The Relationship Between Partner Violence and Number of Abortions in a National Sample of Abortion Patients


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Abstract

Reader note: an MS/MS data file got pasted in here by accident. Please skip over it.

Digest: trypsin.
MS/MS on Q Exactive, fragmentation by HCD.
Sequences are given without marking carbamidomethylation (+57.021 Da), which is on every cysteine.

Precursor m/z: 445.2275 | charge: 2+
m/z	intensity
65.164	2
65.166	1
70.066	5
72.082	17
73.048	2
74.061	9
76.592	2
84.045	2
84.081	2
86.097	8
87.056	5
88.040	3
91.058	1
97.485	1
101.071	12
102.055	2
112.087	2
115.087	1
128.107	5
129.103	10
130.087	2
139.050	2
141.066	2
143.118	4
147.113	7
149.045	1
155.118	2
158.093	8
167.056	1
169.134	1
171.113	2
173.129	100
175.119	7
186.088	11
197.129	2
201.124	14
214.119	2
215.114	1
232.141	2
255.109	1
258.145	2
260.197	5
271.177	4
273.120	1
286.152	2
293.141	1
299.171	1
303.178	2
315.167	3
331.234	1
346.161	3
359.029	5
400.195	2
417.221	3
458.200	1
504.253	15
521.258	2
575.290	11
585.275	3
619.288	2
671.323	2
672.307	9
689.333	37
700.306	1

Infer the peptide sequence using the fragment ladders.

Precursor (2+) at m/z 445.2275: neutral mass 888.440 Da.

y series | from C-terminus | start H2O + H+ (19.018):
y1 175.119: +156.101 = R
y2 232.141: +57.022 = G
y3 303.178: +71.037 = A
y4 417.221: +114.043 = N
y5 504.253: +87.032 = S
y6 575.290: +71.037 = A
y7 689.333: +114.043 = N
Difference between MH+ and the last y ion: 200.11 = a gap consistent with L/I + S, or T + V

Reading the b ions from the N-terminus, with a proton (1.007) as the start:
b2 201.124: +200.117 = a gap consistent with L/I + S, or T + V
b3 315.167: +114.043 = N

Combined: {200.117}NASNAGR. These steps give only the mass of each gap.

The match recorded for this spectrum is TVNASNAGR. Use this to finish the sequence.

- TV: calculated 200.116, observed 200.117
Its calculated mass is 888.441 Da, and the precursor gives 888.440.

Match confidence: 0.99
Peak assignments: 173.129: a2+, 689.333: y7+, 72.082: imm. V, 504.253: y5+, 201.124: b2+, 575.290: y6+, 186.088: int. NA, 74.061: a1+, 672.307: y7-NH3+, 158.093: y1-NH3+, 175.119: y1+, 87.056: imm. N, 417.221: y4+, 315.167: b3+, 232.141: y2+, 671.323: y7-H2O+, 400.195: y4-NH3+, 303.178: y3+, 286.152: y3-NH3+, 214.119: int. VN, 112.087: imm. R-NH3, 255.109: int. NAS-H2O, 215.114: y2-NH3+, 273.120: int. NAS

The purpose of the study was to examine the association between women's experience of two types (sexual and physical) of intimate partner violence (IPV) and number of previous abortions among a national sample of 4,586 abortion patients between the ages of 13 and above 38 years in the United States. Using data from the nationally representative Abortion Patients Survey 2008, χ2 tests were conducted to examine the bivariate associations between all independent and dependent variables. Prevalence ratios were calculated to determine the association between IPV, physical and sexual, and number of abortions, controlling for whether the coconceiving partner knew about the pregnancy and the abortion, and demographic factors including age, education, income, poverty rate, race, and type of union. Results indicate that approximately 51% of the sample of women seeking abortion services had never gotten an abortion before. Reports of IPV were low among this sample—5.6% reported physical violence and 2.4% reported sexual violence, while 82.3% of the coconceiving partners knew about the abortion, and 87.1% knew about the pregnancy. Prevalence ratios revealed that physical violence was positively associated with number of abortions (PR = 1.31, p < .001), but sexual violence was negatively associated with number of abortions (PR = 0.74, p < .05) when all control variables were accounted for. Findings suggesting that physical and sexual violence are differentially associated with a history of multiple abortions were unexpected and suggest the need for additional research in this area. Implications for practice, policy, and directions for future research are discussed.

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